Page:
One of the most common concerns that I hear from people considering bankruptcy is the social stigma attached to bankruptcy.
A basic quality of human nature is that people are afraid of things that are unfamiliar to them.
Why is there still a stigma attached to bankruptcy?
The truth is that the stigma against debtors has greatly diminished over the last 20 years, and there is no indication that debtors will be treated less favorably in the future.
In fact, it is easier to reestablish your credit after filing for bankruptcy than it has ever been before.
Chapter 7 or Chapter 13 bankruptcy can stay on your credit report for up to 10 years, but you will probably start re-establishing your credit immediately.
Why do you need to re-establish your credit rating?
To understand why, it is useful to define credit:
- Credit is the ability to borrow money
Lenders determine whether or not to lend you money by examining your debt to income ratio; how much outstanding debt you have compared to your income.
- The reason that your credit is poor right now is because you have so much outstanding debt
After you file a bankruptcy, much of your debt will be wiped out.
Ask yourself, who would you rather loan money to:
- Person A
- Who has $20,000 in credit card debt and could file bankruptcy at any time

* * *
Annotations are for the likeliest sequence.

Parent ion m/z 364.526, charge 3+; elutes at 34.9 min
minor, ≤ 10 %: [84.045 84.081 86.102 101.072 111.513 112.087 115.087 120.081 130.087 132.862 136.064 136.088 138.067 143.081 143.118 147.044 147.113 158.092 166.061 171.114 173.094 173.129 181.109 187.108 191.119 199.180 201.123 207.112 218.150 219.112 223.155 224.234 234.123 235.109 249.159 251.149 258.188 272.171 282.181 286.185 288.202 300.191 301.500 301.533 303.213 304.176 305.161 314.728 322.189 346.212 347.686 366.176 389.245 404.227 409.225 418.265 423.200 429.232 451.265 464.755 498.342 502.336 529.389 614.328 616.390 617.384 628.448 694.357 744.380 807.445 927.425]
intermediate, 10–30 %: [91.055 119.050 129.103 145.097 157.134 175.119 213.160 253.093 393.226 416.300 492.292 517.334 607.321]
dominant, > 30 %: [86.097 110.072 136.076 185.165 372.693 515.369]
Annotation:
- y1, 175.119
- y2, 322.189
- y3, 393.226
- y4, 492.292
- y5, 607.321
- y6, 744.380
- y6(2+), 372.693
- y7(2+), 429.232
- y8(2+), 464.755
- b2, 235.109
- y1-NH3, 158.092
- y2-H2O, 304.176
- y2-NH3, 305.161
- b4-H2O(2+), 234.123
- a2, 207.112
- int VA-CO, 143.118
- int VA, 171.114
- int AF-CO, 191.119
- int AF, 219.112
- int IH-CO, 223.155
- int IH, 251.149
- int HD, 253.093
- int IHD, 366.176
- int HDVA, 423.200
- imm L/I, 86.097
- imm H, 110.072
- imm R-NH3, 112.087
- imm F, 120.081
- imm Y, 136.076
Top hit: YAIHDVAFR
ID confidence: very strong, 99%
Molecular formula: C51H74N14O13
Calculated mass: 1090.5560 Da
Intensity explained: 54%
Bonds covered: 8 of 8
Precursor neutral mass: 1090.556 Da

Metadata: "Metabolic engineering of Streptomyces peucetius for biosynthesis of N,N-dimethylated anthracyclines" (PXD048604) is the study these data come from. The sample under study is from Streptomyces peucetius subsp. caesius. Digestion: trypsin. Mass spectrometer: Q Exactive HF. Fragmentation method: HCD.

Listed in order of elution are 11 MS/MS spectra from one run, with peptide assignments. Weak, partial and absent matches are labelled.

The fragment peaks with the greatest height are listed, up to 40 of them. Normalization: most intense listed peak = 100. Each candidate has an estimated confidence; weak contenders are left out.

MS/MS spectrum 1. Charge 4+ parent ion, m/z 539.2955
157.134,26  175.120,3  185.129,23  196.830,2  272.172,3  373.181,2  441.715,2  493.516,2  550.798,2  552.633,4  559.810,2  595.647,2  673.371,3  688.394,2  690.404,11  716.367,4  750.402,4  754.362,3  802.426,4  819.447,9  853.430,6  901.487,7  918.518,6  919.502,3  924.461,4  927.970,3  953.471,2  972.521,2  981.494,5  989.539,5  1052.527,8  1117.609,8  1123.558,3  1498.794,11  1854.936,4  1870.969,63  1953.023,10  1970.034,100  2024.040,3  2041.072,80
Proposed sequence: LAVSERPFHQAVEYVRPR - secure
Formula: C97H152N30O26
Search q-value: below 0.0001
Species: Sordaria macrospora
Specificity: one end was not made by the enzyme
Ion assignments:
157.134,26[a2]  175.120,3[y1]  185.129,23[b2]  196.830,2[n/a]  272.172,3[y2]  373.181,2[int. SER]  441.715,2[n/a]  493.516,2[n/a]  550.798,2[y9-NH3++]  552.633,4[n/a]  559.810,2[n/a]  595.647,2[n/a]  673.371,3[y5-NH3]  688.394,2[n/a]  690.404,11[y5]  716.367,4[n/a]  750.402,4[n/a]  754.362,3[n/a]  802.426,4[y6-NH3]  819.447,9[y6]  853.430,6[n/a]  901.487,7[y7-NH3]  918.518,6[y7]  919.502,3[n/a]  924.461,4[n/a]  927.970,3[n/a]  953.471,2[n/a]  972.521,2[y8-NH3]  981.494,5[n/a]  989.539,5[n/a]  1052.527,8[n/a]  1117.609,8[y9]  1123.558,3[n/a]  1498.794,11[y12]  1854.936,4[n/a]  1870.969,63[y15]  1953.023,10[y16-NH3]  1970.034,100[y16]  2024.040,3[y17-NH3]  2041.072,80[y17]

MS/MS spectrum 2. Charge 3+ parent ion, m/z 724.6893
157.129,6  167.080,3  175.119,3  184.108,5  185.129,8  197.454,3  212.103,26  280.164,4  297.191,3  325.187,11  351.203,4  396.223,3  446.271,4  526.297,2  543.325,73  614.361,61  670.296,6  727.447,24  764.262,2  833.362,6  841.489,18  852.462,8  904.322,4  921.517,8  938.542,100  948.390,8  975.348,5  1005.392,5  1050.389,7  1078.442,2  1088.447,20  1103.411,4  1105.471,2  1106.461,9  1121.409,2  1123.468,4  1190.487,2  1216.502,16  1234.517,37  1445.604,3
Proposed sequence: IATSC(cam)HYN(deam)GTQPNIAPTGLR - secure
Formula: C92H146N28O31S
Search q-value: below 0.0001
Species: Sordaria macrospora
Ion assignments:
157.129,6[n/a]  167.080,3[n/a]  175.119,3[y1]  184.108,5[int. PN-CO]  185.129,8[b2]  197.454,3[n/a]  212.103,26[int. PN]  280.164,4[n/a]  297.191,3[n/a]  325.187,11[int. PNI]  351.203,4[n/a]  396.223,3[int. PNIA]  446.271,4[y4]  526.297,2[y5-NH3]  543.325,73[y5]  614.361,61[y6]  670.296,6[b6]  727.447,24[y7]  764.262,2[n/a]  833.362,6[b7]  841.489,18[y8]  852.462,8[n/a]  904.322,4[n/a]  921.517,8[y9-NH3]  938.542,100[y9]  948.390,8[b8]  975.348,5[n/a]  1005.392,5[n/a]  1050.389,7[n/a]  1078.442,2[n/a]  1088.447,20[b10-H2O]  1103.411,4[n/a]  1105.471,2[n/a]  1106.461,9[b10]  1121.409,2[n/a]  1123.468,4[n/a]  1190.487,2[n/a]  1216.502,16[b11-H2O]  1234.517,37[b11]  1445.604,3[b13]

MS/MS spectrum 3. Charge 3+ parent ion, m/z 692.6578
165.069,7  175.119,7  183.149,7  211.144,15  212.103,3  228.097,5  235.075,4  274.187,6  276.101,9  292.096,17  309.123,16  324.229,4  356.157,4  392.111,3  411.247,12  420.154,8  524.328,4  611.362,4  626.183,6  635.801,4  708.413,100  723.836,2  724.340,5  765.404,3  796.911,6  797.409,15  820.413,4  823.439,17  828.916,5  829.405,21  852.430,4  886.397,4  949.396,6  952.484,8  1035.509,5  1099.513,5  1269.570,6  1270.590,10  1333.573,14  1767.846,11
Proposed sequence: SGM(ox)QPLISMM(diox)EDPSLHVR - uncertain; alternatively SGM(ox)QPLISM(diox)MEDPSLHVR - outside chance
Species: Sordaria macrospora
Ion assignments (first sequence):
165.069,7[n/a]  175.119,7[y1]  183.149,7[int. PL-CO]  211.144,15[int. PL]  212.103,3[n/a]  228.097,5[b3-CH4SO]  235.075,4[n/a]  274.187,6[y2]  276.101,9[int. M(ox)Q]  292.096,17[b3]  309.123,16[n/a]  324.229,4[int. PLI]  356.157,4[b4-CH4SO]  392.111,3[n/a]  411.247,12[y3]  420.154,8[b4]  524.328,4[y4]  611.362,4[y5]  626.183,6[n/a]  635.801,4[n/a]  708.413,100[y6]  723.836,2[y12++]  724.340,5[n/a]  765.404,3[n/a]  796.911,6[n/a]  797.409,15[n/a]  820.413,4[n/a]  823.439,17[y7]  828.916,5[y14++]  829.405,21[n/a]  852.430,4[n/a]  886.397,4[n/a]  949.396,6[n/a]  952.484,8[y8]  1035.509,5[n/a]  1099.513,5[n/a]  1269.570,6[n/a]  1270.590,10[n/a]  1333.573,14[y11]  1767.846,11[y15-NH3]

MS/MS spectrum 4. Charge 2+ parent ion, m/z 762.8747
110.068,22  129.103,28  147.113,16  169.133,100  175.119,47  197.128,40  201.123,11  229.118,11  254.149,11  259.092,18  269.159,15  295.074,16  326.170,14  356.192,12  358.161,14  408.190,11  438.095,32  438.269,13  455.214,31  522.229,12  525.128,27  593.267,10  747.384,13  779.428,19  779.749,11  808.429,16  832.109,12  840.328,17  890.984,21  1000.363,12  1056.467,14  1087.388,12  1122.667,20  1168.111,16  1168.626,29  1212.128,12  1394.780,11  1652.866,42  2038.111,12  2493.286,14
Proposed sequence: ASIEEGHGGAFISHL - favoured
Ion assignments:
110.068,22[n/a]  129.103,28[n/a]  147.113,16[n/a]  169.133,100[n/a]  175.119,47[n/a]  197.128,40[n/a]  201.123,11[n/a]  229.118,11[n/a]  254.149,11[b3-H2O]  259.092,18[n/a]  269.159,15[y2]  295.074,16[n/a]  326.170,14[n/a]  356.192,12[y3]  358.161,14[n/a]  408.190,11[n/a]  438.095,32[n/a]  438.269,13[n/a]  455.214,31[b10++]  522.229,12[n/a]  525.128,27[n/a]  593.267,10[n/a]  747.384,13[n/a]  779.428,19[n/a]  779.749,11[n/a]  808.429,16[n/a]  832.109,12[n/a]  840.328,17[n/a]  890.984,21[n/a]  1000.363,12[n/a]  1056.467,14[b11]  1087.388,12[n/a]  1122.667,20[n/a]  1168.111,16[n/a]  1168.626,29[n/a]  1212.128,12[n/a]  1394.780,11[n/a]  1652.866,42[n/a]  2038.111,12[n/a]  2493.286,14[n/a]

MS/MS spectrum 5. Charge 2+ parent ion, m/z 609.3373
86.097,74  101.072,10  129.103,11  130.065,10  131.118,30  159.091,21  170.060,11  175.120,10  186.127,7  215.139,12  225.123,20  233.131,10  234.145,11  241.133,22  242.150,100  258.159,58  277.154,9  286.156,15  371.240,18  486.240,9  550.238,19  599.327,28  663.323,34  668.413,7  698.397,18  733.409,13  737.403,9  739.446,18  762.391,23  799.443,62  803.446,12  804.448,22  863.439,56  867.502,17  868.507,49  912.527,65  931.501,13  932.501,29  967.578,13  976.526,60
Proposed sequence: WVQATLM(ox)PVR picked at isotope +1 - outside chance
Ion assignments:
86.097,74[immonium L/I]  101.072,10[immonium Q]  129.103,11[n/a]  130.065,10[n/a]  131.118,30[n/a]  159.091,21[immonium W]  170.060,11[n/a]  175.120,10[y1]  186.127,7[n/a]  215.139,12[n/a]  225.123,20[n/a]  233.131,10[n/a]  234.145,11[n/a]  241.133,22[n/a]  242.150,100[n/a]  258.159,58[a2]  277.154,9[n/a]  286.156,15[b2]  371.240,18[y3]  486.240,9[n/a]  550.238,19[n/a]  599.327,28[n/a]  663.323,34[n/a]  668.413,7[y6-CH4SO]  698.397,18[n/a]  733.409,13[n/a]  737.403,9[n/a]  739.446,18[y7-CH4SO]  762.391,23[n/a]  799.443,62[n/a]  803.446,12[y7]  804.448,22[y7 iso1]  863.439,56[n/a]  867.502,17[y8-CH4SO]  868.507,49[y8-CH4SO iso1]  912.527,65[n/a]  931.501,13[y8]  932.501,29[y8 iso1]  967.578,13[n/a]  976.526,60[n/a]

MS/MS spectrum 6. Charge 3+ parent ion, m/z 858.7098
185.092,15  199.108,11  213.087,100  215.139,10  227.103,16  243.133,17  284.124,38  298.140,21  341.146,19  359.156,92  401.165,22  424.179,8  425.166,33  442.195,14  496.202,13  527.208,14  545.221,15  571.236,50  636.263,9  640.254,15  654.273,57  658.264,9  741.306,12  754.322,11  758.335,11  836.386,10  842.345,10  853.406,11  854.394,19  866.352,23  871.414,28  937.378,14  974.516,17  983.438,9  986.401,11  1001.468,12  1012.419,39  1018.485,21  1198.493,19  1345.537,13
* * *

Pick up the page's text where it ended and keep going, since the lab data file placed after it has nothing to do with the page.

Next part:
- Person B
- Who filed bankruptcy
- Has no outstanding debt
- Cannot file another bankruptcy for several years
Does filing for bankruptcy really help improve credit?
You might be surprised to learn that it does:
- Many of my clients can purchase a vehicle on financing the day they receive their bankruptcy discharge
- They often pay a slightly higher interest rate than a person with unblemished credit,
- But ask yourself – how low of an interest rate would you be able to get in your present situation
- You should be able to finance a home within 2 years after receiving your bankruptcy discharge
- Especially if you have a down payment and enough income to make the monthly payments
Most of my clients receive pre-approved credit card offers within a month of filing their bankruptcy, months before they even get their discharge!
I warn you not to listen to rumors of the Chapter 7 or Chapter 13 stigma attached to bankruptcy that you may hear from friends or family.
Although they have your best interests in mind, they may not possess the complex knowledge of bankruptcy law necessary to give legal advice.
As we know, a little knowledge can be a dangerous thing.
The stigma attached to bankruptcy is disappearing even faster in these tough economic times where more and more people are seeking bankruptcy protection.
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